Having Jenny alongside me highlighted that it was taking me longer to pick up a mix of calls – distant green woodpeckers were a problem, but I could still pick out the high-pitched calls of treecreepers. Hearing loss is different for all of us; my issues with the range around 4 kHz seem to take out a particular suite of species, which made sense when I chatted with Geoff Sample, who produces CDs of birdsong. I wondered if I had been deluding myself about the last couple of years of BirdTrack lists. In a thought-provoking article in British Birds magazine a few years ago, the eminent ornithologist Richard Porter not only questioned his own records, but went on to express concern about the indices of bird abundance and the atlases of distributions to which many of us contribute.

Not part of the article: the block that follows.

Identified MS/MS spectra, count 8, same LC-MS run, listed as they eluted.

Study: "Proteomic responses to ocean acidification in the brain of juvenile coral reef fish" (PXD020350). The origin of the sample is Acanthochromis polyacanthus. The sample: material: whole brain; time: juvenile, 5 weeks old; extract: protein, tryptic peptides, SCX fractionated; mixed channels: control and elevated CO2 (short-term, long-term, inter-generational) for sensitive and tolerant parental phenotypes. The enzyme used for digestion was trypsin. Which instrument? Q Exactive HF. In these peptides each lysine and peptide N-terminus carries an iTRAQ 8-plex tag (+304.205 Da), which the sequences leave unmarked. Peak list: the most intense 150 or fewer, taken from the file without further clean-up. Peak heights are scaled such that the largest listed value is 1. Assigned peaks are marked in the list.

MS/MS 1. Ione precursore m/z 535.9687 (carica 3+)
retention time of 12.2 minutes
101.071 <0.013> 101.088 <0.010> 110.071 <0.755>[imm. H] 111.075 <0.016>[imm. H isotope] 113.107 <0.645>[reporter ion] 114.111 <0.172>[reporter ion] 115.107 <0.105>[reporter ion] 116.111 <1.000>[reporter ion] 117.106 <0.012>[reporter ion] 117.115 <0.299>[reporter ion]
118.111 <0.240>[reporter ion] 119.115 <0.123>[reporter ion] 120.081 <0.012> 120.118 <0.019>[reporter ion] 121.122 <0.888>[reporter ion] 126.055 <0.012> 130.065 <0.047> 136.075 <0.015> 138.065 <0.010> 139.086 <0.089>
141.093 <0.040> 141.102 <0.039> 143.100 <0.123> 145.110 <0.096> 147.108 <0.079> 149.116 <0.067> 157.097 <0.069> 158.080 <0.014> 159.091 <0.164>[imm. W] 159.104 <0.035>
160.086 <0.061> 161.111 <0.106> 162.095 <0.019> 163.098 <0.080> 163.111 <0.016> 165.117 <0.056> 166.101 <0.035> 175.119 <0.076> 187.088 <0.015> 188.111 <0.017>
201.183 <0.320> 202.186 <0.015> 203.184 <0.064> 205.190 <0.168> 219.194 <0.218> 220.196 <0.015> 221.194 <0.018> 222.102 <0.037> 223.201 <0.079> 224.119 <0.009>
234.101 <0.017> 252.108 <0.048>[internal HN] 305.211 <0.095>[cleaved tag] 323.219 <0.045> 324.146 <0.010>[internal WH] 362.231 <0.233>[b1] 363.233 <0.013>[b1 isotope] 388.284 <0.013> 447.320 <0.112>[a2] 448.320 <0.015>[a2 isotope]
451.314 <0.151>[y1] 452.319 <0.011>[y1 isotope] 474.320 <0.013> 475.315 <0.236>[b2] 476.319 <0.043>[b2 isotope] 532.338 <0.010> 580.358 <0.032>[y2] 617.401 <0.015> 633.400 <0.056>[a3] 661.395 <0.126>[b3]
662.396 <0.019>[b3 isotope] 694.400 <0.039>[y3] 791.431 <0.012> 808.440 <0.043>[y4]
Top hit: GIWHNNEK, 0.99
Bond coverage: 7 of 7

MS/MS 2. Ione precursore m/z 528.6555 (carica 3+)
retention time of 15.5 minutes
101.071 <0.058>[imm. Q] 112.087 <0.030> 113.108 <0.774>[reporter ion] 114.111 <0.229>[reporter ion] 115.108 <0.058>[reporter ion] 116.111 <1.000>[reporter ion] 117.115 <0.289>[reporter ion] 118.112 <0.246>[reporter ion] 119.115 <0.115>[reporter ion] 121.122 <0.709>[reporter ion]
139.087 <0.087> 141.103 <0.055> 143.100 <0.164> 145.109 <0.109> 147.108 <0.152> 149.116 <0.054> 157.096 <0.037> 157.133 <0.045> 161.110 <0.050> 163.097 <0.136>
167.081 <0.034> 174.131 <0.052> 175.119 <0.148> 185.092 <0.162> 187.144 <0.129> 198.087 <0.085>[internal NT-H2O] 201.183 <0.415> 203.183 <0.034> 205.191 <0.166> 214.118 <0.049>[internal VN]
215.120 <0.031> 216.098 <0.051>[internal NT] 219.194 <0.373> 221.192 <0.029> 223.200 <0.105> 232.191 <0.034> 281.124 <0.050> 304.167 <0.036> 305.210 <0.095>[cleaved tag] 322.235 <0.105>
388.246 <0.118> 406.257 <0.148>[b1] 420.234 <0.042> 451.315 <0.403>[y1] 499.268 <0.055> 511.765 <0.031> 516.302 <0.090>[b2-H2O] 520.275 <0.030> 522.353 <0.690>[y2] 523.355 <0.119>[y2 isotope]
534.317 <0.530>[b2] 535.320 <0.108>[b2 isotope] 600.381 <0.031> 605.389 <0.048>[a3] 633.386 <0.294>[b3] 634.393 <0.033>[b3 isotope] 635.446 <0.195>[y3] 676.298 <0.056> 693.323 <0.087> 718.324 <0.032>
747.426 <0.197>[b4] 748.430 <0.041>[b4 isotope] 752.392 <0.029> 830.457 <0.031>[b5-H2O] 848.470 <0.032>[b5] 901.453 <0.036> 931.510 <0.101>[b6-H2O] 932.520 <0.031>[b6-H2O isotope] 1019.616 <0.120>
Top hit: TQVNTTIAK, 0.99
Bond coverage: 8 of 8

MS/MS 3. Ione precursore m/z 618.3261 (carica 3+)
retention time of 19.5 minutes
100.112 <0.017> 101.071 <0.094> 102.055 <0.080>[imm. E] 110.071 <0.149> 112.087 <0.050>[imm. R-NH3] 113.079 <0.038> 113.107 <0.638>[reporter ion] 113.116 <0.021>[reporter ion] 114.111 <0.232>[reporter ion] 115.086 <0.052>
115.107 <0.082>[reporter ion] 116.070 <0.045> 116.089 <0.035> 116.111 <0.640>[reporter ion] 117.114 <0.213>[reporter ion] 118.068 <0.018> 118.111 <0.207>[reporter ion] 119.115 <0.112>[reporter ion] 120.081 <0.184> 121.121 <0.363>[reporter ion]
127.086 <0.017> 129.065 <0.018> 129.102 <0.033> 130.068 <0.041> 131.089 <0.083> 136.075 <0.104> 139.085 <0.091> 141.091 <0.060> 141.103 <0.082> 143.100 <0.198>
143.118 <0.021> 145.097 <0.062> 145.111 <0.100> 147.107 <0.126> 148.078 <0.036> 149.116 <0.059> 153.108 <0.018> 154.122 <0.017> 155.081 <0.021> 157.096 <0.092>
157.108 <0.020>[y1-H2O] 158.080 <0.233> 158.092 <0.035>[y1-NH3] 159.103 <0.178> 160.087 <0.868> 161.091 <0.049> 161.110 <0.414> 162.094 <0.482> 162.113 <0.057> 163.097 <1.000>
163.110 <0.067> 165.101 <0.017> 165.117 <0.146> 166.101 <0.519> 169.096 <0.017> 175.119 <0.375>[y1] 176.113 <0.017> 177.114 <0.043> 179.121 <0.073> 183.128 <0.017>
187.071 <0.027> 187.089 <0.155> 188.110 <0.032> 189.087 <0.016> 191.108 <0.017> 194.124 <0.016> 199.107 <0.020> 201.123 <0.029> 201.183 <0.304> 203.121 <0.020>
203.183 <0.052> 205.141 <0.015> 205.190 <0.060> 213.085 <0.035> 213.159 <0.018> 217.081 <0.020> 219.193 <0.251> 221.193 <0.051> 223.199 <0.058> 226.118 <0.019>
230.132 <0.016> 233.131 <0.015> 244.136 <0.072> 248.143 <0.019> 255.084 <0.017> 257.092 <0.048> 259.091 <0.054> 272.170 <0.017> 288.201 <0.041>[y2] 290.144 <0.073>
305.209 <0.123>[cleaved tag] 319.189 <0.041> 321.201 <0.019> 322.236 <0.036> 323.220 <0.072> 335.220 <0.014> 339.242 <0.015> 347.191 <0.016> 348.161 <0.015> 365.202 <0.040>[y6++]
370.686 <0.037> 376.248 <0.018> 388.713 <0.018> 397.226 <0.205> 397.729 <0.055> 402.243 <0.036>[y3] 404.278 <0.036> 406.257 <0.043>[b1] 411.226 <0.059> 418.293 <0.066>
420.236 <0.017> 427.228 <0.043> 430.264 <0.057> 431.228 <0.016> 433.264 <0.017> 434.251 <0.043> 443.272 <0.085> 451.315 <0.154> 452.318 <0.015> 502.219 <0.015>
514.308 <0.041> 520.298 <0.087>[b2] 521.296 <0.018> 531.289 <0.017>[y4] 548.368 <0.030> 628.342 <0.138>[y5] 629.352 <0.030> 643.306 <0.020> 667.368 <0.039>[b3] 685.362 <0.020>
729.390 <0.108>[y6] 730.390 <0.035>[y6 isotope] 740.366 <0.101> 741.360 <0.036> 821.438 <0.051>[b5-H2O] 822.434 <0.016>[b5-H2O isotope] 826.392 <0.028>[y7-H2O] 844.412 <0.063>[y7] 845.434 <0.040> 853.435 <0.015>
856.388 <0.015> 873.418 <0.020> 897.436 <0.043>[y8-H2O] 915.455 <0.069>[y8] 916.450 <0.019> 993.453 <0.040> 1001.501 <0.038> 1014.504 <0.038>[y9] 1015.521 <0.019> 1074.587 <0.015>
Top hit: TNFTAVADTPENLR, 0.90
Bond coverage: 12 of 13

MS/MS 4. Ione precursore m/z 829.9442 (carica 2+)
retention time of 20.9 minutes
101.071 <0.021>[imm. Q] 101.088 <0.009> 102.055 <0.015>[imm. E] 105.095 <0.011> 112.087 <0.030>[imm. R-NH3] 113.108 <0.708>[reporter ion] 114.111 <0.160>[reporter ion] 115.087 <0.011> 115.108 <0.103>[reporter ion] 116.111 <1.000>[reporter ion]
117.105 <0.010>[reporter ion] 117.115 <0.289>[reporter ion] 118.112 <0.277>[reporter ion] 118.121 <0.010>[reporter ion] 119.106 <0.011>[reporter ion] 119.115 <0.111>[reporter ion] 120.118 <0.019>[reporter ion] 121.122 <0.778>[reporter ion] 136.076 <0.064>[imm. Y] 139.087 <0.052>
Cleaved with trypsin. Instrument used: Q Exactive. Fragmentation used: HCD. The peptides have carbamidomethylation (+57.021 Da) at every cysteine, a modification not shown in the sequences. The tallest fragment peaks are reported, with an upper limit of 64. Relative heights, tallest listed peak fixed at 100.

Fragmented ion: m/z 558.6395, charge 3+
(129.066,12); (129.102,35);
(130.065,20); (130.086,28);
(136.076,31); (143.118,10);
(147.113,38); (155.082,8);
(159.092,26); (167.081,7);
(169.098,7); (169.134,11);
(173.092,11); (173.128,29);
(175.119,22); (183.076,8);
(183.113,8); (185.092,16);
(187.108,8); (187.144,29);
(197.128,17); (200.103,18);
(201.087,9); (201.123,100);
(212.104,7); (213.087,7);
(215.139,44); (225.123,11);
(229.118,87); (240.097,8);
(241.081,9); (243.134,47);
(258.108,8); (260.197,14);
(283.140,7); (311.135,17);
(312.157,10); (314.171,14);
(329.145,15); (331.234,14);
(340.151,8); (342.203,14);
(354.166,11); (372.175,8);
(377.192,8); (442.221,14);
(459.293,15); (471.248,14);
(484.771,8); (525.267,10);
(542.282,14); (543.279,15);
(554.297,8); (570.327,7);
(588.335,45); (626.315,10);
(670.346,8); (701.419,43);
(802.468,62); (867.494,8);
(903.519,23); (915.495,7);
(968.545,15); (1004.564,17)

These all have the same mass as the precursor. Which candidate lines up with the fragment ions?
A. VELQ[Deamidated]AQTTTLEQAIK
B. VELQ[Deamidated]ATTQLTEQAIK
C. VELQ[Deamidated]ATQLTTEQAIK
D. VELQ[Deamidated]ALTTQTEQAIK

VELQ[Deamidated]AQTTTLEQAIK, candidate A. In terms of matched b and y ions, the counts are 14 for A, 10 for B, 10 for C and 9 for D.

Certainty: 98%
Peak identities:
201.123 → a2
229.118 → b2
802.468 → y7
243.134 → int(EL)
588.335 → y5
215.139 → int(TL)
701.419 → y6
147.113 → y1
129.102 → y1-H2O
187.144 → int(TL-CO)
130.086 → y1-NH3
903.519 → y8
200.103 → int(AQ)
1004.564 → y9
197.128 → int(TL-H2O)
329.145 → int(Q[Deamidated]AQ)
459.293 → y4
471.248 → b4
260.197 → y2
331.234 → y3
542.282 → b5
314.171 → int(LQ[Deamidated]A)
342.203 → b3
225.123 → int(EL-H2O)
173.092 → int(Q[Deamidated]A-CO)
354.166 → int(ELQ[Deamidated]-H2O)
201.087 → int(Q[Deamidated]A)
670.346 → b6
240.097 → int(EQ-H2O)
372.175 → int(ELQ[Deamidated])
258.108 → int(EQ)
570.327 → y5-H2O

“With an ageing BTO membership and therefore, presumably, an ageing voluntary survey workforce,” says Richard, “how does this affect our survey results? Certainly I can no longer trust my records if listening for songs and calls is required, and I’d hate to think that some species seem to be becoming rarer simply because we can’t hear them! It would be interesting to know whether the age ‘signal’ can be isolated from any long-term survey results.” The BTO’s associate director for monitoring, Andy Musgrove, responded to Richard’s concerns, explaining how biases might be detected, and provided some evidence that the age of observers is probably not changing much. Since that article, the BTO has amended the Breeding Bird Survey process, in that participants are asked to note how far away birds were when they were detected. Presumably, it will be possible to check whether in the past I picked up most of my blue tits when they were over 25m away, but that these days 75 per cent of my observations are within 25m. If the changes are too marked, I guess that my data will be discarded.